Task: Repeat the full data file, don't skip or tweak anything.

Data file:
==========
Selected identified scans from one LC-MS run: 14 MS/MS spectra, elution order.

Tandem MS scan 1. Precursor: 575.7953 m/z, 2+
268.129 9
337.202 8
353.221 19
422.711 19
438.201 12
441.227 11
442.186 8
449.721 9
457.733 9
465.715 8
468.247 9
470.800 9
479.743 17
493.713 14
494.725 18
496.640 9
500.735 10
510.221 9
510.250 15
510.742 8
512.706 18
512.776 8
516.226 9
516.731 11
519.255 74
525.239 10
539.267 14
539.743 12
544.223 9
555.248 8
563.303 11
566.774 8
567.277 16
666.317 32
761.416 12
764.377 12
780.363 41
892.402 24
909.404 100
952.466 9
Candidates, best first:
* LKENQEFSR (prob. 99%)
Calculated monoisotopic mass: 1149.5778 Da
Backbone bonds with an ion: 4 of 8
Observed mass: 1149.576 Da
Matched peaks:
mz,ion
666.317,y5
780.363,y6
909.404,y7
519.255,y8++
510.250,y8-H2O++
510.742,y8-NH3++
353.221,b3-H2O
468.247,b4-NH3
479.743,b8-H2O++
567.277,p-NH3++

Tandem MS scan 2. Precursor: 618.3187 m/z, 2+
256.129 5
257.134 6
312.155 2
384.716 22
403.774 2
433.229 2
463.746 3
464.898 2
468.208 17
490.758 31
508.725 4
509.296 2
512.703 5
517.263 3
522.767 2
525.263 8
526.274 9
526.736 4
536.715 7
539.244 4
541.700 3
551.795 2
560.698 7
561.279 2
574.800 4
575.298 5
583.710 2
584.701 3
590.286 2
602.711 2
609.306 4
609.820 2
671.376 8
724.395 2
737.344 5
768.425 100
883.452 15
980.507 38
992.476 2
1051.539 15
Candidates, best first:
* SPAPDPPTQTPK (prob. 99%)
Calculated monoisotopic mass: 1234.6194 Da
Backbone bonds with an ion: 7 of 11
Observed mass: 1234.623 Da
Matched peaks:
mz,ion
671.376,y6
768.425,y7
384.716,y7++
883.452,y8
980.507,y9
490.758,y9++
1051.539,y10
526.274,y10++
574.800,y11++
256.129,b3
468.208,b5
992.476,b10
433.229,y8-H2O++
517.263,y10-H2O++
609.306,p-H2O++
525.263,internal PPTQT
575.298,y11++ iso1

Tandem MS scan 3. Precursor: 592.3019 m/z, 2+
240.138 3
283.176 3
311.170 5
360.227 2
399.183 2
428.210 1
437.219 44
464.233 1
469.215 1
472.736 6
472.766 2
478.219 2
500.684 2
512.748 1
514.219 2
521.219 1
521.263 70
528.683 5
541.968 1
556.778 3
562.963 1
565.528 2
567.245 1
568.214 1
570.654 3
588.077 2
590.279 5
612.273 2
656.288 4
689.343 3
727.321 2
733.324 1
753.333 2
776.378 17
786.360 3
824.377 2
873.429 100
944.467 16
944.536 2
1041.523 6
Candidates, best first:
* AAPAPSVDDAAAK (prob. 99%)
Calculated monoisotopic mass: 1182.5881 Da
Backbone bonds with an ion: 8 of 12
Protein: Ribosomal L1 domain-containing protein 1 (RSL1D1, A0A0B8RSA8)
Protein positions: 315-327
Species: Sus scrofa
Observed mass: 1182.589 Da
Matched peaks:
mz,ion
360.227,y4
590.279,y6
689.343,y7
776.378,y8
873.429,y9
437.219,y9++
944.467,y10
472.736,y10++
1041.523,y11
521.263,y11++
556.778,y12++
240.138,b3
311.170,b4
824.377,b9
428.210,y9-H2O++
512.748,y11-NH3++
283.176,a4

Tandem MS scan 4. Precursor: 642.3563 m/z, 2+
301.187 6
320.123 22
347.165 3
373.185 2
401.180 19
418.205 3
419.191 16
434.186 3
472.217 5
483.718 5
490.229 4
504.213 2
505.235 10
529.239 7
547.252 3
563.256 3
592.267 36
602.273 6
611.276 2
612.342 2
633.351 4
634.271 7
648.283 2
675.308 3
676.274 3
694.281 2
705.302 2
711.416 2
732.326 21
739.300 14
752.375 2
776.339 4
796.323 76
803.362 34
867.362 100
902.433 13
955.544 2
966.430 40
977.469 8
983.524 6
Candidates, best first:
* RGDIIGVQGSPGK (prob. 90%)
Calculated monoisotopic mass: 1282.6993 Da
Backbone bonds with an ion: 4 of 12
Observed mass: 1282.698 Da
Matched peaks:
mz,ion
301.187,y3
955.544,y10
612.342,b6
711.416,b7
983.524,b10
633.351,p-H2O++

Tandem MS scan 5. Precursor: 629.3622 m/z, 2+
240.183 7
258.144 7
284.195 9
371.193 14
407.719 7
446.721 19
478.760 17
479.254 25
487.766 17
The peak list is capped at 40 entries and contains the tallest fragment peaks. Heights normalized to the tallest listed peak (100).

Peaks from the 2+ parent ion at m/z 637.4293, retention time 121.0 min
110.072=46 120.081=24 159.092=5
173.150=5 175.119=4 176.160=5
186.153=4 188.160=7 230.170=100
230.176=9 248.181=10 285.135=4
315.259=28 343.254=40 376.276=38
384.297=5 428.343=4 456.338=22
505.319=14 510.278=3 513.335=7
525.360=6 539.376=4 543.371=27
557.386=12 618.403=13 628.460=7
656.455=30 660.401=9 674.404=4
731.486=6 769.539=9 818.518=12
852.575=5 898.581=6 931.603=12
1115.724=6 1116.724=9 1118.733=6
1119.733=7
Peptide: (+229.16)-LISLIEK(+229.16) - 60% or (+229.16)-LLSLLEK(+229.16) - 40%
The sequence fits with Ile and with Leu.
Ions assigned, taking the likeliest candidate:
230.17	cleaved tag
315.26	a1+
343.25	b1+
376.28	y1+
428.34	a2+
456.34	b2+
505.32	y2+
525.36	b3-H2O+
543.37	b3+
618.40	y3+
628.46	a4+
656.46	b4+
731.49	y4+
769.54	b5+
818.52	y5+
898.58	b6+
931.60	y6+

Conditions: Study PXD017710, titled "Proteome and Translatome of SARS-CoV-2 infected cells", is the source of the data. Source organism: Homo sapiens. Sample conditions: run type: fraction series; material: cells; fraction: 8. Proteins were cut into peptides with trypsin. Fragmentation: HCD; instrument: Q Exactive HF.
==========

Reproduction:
Selected identified scans from one LC-MS run: 14 MS/MS spectra, elution order.

Tandem MS scan 1. Precursor: 575.7953 m/z, 2+
268.129 9
337.202 8
353.221 19
422.711 19
438.201 12
441.227 11
442.186 8
449.721 9
457.733 9
465.715 8
468.247 9
470.800 9
479.743 17
493.713 14
494.725 18
496.640 9
500.735 10
510.221 9
510.250 15
510.742 8
512.706 18
512.776 8
516.226 9
516.731 11
519.255 74
525.239 10
539.267 14
539.743 12
544.223 9
555.248 8
563.303 11
566.774 8
567.277 16
666.317 32
761.416 12
764.377 12
780.363 41
892.402 24
909.404 100
952.466 9
Candidates, best first:
* LKENQEFSR (prob. 99%)
Calculated monoisotopic mass: 1149.5778 Da
Backbone bonds with an ion: 4 of 8
Observed mass: 1149.576 Da
Matched peaks:
mz,ion
666.317,y5
780.363,y6
909.404,y7
519.255,y8++
510.250,y8-H2O++
510.742,y8-NH3++
353.221,b3-H2O
468.247,b4-NH3
479.743,b8-H2O++
567.277,p-NH3++

Tandem MS scan 2. Precursor: 618.3187 m/z, 2+
256.129 5
257.134 6
312.155 2
384.716 22
403.774 2
433.229 2
463.746 3
464.898 2
468.208 17
490.758 31
508.725 4
509.296 2
512.703 5
517.263 3
522.767 2
525.263 8
526.274 9
526.736 4
536.715 7
539.244 4
541.700 3
551.795 2
560.698 7
561.279 2
574.800 4
575.298 5
583.710 2
584.701 3
590.286 2
602.711 2
609.306 4
609.820 2
671.376 8
724.395 2
737.344 5
768.425 100
883.452 15
980.507 38
992.476 2
1051.539 15
Candidates, best first:
* SPAPDPPTQTPK (prob. 99%)
Calculated monoisotopic mass: 1234.6194 Da
Backbone bonds with an ion: 7 of 11
Observed mass: 1234.623 Da
Matched peaks:
mz,ion
671.376,y6
768.425,y7
384.716,y7++
883.452,y8
980.507,y9
490.758,y9++
1051.539,y10
526.274,y10++
574.800,y11++
256.129,b3
468.208,b5
992.476,b10
433.229,y8-H2O++
517.263,y10-H2O++
609.306,p-H2O++
525.263,internal PPTQT
575.298,y11++ iso1

Tandem MS scan 3. Precursor: 592.3019 m/z, 2+
240.138 3
283.176 3
311.170 5
360.227 2
399.183 2
428.210 1
437.219 44
464.233 1
469.215 1
472.736 6
472.766 2
478.219 2
500.684 2
512.748 1
514.219 2
521.219 1
521.263 70
528.683 5
541.968 1
556.778 3
562.963 1
565.528 2
567.245 1
568.214 1
570.654 3
588.077 2
590.279 5
612.273 2
656.288 4
689.343 3
727.321 2
733.324 1
753.333 2
776.378 17
786.360 3
824.377 2
873.429 100
944.467 16
944.536 2
1041.523 6
Candidates, best first:
* AAPAPSVDDAAAK (prob. 99%)
Calculated monoisotopic mass: 1182.5881 Da
Backbone bonds with an ion: 8 of 12
Protein: Ribosomal L1 domain-containing protein 1 (RSL1D1, A0A0B8RSA8)
Protein positions: 315-327
Species: Sus scrofa
Observed mass: 1182.589 Da
Matched peaks:
mz,ion
360.227,y4
590.279,y6
689.343,y7
776.378,y8
873.429,y9
437.219,y9++
944.467,y10
472.736,y10++
1041.523,y11
521.263,y11++
556.778,y12++
240.138,b3
311.170,b4
824.377,b9
428.210,y9-H2O++
512.748,y11-NH3++
283.176,a4

Tandem MS scan 4. Precursor: 642.3563 m/z, 2+
301.187 6
320.123 22
347.165 3
373.185 2
401.180 19
418.205 3
419.191 16
434.186 3
472.217 5
483.718 5
490.229 4
504.213 2
505.235 10
529.239 7
547.252 3
563.256 3
592.267 36
602.273 6
611.276 2
612.342 2
633.351 4
634.271 7
648.283 2
675.308 3
676.274 3
694.281 2
705.302 2
711.416 2
732.326 21
739.300 14
752.375 2
776.339 4
796.323 76
803.362 34
867.362 100
902.433 13
955.544 2
966.430 40
977.469 8
983.524 6
Candidates, best first:
* RGDIIGVQGSPGK (prob. 90%)
Calculated monoisotopic mass: 1282.6993 Da
Backbone bonds with an ion: 4 of 12
Observed mass: 1282.698 Da
Matched peaks:
mz,ion
301.187,y3
955.544,y10
612.342,b6
711.416,b7
983.524,b10
633.351,p-H2O++

Tandem MS scan 5. Precursor: 629.3622 m/z, 2+
240.183 7
258.144 7
284.195 9
371.193 14
407.719 7
446.721 19
478.760 17
479.254 25
487.766 17
The peak list is capped at 40 entries and contains the tallest fragment peaks. Heights normalized to the tallest listed peak (100).

Peaks from the 2+ parent ion at m/z 637.4293, retention time 121.0 min
110.072=46 120.081=24 159.092=5
173.150=5 175.119=4 176.160=5
186.153=4 188.160=7 230.170=100
230.176=9 248.181=10 285.135=4
315.259=28 343.254=40 376.276=38
384.297=5 428.343=4 456.338=22
505.319=14 510.278=3 513.335=7
525.360=6 539.376=4 543.371=27
557.386=12 618.403=13 628.460=7
656.455=30 660.401=9 674.404=4
731.486=6 769.539=9 818.518=12
852.575=5 898.581=6 931.603=12
1115.724=6 1116.724=9 1118.733=6
1119.733=7
Peptide: (+229.16)-LISLIEK(+229.16) - 60% or (+229.16)-LLSLLEK(+229.16) - 40%
The sequence fits with Ile and with Leu.
Ions assigned, taking the likeliest candidate:
230.17	cleaved tag
315.26	a1+
343.25	b1+
376.28	y1+
428.34	a2+
456.34	b2+
505.32	y2+
525.36	b3-H2O+
543.37	b3+
618.40	y3+
628.46	a4+
656.46	b4+
731.49	y4+
769.54	b5+
818.52	y5+
898.58	b6+
931.60	y6+

Conditions: Study PXD017710, titled "Proteome and Translatome of SARS-CoV-2 infected cells", is the source of the data. Source organism: Homo sapiens. Sample conditions: run type: fraction series; material: cells; fraction: 8. Proteins were cut into peptides with trypsin. Fragmentation: HCD; instrument: Q Exactive HF.